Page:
OpenWrt on the ZTE MF282/MF287+ (DreiTube/HuiTube and DreiNeo)

The ZTE MF282 aka 3 HuiTube / DreiTube and the ZTE MF287+ aka DreiNeo are both routers with integrated LTE modem, made exclusively for the network operator 3 in Austria. I ported OpenWrt to both devices and found an easy-to-use unlocking method for both devices.

Everything you do according to these instructions, you do on your own risk!

If you came here only for carrier unlock, you will still need to run OpenWrt for performing the unlock. Once unlocked, you can restore back to stock.

What about the 3Neo Router?

There is an older version called “3Neo” which is currently not supported. I ordered such a device and I will try to come up with an OpenWrt port for it as well.

ZTE MF282

The MF282 is supported by OpenWrt 23.x onwards. In order to install it, you need to disassemble the device, attach serial console and perform a few commands in the UART shell.

Make sure to take a backup of your partitions. There is no firmware download available.

See the git commit at https://git.openwrt.org/?p=openwrt/openwrt.git;a=commit;h=590d1fd0e636f627bbfeb988909ec36cc5450a3b for installation instructions.

ZTE MF287+

The newer MF287+ is more powerful than the MF282 and features four Gigabit-ports, a quad-core CPU and a CAT12 LTE modem. Since it can be had for less than €10,- used, it is a bargain!

Option 1: Install from OEM firmware

You need an exploit to get access to the stock firmware. Prepare the following:

  • TFTP server - tftpd-hpa on Linux is tested, but tftpd32 should work as well
  • Static build of busybox for ARM, e.g. from https://busybox.net/downloads/binaries/1.21.1/ (Pick ARMV7 version)
  • Rename busybox to “telnetd” and put it to your TFTP root directory
  • Download the exploit.dat from https://cloud.aboehler.at/index.php/s/GDixspLf4jgg8pT. Please use the password nzjmaBARoM
  • Put the OpenWrt factory.bin file to your TFTP directory as zte.bin
  • Assign your computer the IP address 192.168.0.22

Now you can actually exploit the web interface and get access via Telnet.

  1. Log in to the web interface of your router, go to settings restore and use the file “exploit.dat” as the file to restore. Accept the message that the router is going to be restarted - don't worry, it won't restart.
  2. Watch your TFTP server serving the file “telnetd”
  3. Use a Telnet client and connect to 192.168.0.1
  4. Login as user “admin” and password “admin”
  5. Execute the following commands to take a backup and to install OpenWrt (NB: Instead of using tftp, you should also be able to use scp from the router):
cd /tmp
cat /dev/ubi0_0 > /tmp/ubi0_0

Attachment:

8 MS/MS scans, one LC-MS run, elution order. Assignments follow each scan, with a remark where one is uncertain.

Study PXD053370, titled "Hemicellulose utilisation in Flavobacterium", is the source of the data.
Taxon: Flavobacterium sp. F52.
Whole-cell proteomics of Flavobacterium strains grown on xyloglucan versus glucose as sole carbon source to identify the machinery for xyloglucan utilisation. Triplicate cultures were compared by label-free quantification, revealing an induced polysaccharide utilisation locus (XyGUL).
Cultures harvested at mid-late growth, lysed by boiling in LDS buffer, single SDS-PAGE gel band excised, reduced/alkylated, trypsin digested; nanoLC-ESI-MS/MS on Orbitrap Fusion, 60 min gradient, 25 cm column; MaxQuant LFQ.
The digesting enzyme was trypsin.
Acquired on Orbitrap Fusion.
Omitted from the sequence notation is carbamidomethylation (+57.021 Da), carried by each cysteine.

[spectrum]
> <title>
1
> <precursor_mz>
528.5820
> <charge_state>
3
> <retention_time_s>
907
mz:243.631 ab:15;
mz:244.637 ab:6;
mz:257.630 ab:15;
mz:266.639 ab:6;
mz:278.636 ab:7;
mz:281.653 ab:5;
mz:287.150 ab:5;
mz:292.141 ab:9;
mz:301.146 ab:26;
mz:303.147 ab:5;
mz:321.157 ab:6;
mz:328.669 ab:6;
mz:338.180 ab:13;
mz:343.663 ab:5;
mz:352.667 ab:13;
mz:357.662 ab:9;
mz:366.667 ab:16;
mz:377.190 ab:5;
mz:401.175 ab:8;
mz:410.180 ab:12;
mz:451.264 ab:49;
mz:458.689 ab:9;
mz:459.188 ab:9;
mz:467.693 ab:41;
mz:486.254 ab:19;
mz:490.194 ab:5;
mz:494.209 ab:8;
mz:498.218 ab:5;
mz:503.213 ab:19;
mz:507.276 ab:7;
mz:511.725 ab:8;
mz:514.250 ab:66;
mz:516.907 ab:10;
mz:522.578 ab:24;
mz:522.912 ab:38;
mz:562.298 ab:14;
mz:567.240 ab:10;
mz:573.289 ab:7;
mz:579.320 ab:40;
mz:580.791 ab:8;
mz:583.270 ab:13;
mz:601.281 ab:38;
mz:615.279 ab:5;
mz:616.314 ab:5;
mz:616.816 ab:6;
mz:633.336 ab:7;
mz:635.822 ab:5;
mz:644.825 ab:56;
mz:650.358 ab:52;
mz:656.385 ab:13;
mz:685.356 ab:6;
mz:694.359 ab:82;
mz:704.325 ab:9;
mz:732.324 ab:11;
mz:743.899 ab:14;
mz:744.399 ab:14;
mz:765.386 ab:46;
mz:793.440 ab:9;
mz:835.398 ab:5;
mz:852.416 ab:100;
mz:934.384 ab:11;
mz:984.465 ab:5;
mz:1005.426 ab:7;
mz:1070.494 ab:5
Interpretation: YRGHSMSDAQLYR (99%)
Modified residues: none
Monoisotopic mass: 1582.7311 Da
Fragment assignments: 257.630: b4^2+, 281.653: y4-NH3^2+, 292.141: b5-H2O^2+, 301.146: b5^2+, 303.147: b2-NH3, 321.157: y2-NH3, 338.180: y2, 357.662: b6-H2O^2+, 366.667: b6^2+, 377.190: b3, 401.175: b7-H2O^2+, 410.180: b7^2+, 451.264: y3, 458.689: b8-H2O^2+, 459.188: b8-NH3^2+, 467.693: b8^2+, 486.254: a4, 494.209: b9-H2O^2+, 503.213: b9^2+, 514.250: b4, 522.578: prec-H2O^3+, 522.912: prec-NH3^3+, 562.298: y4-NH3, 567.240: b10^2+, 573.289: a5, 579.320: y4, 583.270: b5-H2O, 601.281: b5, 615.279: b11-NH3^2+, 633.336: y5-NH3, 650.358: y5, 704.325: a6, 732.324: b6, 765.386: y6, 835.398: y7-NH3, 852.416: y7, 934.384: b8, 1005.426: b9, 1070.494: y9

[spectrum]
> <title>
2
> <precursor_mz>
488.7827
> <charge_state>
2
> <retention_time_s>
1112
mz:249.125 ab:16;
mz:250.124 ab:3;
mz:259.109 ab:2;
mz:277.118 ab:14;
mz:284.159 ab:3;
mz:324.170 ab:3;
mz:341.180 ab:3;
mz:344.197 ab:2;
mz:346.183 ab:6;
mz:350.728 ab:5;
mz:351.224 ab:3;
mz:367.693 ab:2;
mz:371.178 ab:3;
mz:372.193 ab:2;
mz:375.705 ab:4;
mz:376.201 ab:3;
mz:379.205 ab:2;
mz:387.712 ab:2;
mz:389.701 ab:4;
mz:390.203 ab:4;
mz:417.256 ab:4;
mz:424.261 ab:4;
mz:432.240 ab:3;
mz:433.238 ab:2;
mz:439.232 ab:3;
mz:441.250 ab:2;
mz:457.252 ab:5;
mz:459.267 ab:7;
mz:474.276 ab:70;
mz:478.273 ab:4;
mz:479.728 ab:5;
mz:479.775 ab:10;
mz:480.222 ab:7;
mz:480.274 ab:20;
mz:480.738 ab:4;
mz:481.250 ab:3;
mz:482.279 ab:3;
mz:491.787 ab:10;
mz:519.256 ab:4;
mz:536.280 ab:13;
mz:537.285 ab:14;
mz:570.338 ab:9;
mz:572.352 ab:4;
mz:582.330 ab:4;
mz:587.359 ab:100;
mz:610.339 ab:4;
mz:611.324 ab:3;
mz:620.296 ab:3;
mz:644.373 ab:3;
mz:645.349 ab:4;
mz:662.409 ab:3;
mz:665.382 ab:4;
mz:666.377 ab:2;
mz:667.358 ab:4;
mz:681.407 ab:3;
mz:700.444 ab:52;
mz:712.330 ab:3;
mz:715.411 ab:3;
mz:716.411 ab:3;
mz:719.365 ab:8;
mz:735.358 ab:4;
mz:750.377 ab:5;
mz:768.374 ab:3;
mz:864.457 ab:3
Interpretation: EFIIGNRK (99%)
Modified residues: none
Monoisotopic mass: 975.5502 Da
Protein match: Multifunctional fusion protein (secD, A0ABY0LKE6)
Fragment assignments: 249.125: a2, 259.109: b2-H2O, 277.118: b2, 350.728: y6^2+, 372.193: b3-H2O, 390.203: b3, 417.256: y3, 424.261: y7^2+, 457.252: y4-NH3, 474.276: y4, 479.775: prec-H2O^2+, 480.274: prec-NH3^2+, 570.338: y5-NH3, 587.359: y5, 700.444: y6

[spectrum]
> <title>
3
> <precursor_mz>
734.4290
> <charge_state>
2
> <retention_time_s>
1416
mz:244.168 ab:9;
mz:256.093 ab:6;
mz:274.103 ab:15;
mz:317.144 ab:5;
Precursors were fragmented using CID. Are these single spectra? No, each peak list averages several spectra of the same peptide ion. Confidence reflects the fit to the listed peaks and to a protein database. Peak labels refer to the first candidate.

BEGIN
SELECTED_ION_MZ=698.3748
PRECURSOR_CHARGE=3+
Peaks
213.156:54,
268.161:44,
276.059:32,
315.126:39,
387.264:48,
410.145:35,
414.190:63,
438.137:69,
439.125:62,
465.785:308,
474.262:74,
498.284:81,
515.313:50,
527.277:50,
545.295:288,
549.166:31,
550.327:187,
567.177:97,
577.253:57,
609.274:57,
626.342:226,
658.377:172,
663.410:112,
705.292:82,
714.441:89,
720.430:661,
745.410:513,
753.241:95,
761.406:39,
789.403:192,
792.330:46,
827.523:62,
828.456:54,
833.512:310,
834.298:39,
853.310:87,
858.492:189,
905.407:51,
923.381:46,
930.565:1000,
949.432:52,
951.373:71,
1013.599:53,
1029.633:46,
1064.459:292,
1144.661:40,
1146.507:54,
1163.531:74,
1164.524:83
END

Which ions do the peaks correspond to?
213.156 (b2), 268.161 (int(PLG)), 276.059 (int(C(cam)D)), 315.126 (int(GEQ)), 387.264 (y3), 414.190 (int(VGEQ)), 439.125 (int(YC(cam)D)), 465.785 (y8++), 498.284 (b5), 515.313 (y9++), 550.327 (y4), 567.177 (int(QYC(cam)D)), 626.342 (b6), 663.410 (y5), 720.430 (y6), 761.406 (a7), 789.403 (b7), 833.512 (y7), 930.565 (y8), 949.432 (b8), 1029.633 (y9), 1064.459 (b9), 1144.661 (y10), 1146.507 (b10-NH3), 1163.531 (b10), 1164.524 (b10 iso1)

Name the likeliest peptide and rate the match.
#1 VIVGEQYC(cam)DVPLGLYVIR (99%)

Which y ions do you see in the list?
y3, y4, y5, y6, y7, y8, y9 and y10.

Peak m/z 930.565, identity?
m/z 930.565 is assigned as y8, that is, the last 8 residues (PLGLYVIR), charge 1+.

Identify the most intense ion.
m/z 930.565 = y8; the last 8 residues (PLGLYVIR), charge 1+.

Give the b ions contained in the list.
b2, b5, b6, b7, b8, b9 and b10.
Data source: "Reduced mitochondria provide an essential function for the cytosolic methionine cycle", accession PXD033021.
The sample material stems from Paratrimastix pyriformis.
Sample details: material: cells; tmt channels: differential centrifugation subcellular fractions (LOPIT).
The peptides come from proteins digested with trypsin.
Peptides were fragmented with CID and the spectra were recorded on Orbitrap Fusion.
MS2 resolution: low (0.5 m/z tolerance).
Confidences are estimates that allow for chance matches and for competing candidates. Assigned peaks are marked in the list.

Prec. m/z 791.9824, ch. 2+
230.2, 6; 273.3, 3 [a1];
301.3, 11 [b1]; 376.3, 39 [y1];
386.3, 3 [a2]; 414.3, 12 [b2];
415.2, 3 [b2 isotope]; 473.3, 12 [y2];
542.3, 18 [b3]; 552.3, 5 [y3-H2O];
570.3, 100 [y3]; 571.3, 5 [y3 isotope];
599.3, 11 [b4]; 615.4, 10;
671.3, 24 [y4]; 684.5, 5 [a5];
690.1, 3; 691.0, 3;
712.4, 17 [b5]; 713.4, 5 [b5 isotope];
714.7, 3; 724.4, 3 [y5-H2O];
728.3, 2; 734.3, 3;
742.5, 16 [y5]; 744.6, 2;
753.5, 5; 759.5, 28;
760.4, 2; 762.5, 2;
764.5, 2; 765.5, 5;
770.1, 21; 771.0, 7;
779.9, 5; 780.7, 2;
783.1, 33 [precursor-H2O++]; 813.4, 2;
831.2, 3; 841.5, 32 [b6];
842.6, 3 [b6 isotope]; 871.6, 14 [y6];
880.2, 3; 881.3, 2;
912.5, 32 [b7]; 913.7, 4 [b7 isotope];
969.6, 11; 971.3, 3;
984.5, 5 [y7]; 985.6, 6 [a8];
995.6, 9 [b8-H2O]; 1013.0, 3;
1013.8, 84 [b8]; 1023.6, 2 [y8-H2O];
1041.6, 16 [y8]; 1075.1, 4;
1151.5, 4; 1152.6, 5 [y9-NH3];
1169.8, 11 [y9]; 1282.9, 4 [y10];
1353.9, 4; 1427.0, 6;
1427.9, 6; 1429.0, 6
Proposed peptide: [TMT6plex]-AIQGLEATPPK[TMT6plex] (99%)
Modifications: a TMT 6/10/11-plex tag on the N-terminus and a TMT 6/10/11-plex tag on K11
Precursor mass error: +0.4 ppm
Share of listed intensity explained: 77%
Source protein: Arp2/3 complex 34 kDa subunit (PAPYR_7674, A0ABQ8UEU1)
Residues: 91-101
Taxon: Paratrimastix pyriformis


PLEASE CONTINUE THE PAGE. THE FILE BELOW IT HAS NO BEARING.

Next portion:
cat /dev/ubi0_1 > /tmp/ubi0_1
tftp -p -l /tmp/ubi0_0 192.168.0.22
tftp -p -l /tmp/ubi0_1 192.168.0.22
rm /tmp/ubi0*
tftp -g -r zte.bin 192.168.0.22
cat /proc/driver/sensor_id
flash_erase /dev/mtd13 0 0
dd if=zte.bin of=/dev/mtdblock13 bs=131072
reboot

After the Reboot, OpenWrt is installed!

Option 2: Install via serial console

This method requires disassembly and serial access. The following pictures and instructions detail this process:

  • Remove the battery cover and unscrew four screws at the bottom
  • Remove the four white rubber covers on the back and remove the screws
  • Pry open the back cover (where all the LAN ports are)
  • Remove four screws; two can be seen on the top, two are at the bottom. Once they are removed, you can slide-out the main board
  • Remove two more screws holding the antenna at the back in place
  • Beneath the antenna, the UART pins can be found
  • Connect serial console with 115200 8N1 and start a terminal program

Make sure to take a backup of your partitions. There is no firmware download available.

There is a pending PR for adding OpenWrt support to this device. Before it is accepted, you need to build from my personal github at https://github.com/andyboeh/openwrt/tree/zte_mf287plus

Restore stock

You need the two files ubi0_0 and ubi0_1 you downloaded during the installation of OpenWrt. If you are already running OpenWrt, you need to flash an initramfs version first - for this, simply install the -recovery.bin version using sysupgrade as usual.

Once rebooted, transfer the files ubi0_0 and ubi0_1 to your router to /tmp. Then, run the following commands to restore back to stock - the “ls” command is used to get the sizes of kernel and rootfs. Replace $kernel_length by the value you got for ubi0_0 and $rootfs_size by the value you got for ubi0_1.

ls -l /tmp/ubi0*
ubiattach -m 14
ubirmvol /dev/ubi0 -N kernel
ubirmvol /dev/ubi0 -N rootfs
ubirmvol /dev/ubi0 -N rootfs_data
ubimkvol /dev/ubi0 -N kernel -s $kernel_length
ubimkvol /dev/ubi0 -N ubi_rootfs -s $rootfs_size
ubiupdatevol /dev/ubi0_0 /tmp/ubi0_0
ubiupdatevol /dev/ubi0_1 /tmp/ubi0_1
reboot

The system should reboot into the stock firmware.

Carrier Unlock

Both devices are usually carrier-locked and as of the time of this writing no official unlocking methods exist: No website provides unlocking codes and the network operator refuses to unlock the device as well.